My Child’s Autism: Tell Me Again … Why?

“I believe there is a reason for (conditions)  such as autism, severe manic-depression, and schizophrenia remain in our gene pool even though there is much suffering as a result.”― Temple Grandin, Thinking in Pictures: My Life with Autism  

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A particular friend-mentor-life teacher would occasionally, bluntly, and accurately (sometimes) rephrase my question; or he would put words to a question that needed to be asked.  One example: “So, your question is, ‘Is (son)’s Aspergers your fault?”  My reaction, usually either cognitive dissonance, or something like a cathartic reaction.  This friend and I actually had several discussions about my son’s autism.

Some people would say that our son’s autism is not my fault.  So, we should be able to put this issue behind us, right?  Uhhhh, maybe.  Maybe not.  In my head, yeah … I’ve got it all straight.  It’s not my fault.  In my heart, however, things are bit murky.

My son has sensory issues; so do I: feeling crowded, some fabrics against the skin, certain contexts of noise, etc.   My son struggles with self-condemnation, low self-esteem, and anger; and so do I: “I am so stupid … I wish I was different …  I am furious!”  There is a term, “Low Frustration-Tolerance”: a lower threshold for frustration.  My son has this Low Frustration-Tolerance.  In different ways, to a lesser degree, I also struggle with the Low Frustration-Tolerance.

At night, I lay awake.  I am angry that I cannot “connect” with my son the way I think I should be able to.  I ask myself: “What kind of father am I?”  I find myself slowly shaking my head … right there in bed … wondering why my son got “all this” from me.  Keep in mind that I’ve done a great deal of work on myself, because of my decision to be a psychotherapist.  Depression diagnosed? Yes.  Secondary PTSD diagnosed?  Yes.  At one time I was diagnosed with A.D.D., but that was later ruled out.  Aspergers? No.  It never came up.  The criteria / symptoms necessary for a diagnosis related to Autism / Aspergers are not present.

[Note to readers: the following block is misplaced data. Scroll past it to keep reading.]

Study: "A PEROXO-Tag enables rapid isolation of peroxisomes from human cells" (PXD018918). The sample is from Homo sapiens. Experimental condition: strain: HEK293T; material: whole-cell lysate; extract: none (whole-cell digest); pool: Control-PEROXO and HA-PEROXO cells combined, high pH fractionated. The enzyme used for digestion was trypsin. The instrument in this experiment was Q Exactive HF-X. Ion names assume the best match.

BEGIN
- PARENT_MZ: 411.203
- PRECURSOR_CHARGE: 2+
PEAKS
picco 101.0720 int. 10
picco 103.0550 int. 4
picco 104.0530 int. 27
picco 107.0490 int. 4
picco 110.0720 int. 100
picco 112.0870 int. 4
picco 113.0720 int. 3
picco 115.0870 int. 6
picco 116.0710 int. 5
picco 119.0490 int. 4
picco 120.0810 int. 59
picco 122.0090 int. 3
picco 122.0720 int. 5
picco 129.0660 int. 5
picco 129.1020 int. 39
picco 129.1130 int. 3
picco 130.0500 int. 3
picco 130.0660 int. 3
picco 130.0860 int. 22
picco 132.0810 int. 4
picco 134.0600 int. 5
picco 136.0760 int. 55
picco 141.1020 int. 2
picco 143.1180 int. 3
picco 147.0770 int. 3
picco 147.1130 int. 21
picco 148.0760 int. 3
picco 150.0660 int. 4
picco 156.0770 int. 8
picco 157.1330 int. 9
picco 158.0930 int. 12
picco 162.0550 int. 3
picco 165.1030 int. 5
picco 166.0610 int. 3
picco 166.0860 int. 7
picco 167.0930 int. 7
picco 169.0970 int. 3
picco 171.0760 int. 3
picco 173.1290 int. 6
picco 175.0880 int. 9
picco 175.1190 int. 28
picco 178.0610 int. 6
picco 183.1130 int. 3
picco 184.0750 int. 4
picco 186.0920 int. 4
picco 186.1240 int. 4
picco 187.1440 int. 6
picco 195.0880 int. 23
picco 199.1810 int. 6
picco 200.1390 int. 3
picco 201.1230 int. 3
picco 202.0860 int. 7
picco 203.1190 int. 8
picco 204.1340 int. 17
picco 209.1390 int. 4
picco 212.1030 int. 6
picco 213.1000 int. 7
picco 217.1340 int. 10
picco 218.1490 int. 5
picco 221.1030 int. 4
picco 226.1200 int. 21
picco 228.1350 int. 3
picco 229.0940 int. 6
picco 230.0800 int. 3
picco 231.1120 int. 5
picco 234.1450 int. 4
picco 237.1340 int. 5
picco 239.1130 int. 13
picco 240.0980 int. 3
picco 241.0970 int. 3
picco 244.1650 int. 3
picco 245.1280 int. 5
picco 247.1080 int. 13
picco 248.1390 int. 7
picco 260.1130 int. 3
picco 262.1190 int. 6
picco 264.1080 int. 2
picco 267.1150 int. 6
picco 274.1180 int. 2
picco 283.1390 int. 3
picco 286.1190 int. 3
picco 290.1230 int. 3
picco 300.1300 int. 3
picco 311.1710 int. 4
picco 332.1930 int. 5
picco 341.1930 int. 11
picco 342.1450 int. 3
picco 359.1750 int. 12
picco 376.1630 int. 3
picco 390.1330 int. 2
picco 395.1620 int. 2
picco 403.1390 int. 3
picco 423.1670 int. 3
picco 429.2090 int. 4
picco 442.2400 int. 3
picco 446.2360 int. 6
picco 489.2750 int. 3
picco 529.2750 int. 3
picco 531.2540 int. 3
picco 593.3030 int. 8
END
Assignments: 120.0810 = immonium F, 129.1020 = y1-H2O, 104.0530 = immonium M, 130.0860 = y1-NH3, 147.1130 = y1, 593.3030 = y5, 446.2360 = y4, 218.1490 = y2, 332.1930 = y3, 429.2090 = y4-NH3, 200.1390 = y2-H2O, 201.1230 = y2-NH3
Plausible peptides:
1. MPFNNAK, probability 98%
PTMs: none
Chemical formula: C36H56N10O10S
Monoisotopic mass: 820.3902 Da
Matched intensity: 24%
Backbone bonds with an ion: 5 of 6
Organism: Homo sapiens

And  yet, some research shows that In many families, there appears to be a pattern of autism or related disabilities.  There are definitely different factors about “Why”.  None of the data, however, totally removes the anguish of the parents; their potential self-condemnation; the possibility of false-guilt.  Nor does the data keep the parents of Autism / Asperger kiddos from becoming highly fatigued and unfathomably frustrated with parenting a special needs child.  Bottom line for this post?  Parents who are on such journeys as these need support from other  parents, along with monetary support, supervisory support.  My friend I had referred to earlier might say: “So my question is ‘How does this happen? ‘ …”  And I would say to my friend, “I’m not quite sure.”  But I am sure of this: I want t other parents to know that they are not alone; and that they need others wot walk with them through these experiences.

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4 Replies to “My Child’s Autism: Tell Me Again … Why?”

  1. take or leave this comment
    There have been people who by pass an autitic child’s mind and emotions and connect to their inner spirit. The results in their behaviour have been amazing

    try to catch their eyes if not the voice will do

    Spirit of James I call you to attention and I INVITE you to come take center stage for a moment. Spirit of James I love you. Be secure in our love. I invite you to turn to the light of God and allow His peace, love and joy to heal your body, mind and emtions. I bless you with peace.

    1. I’ll receive it, & I will also say Thank You! It is cool how I am learning so much from different people about autism/Aspergers by asking questions & telling some of my story. Again thanks. T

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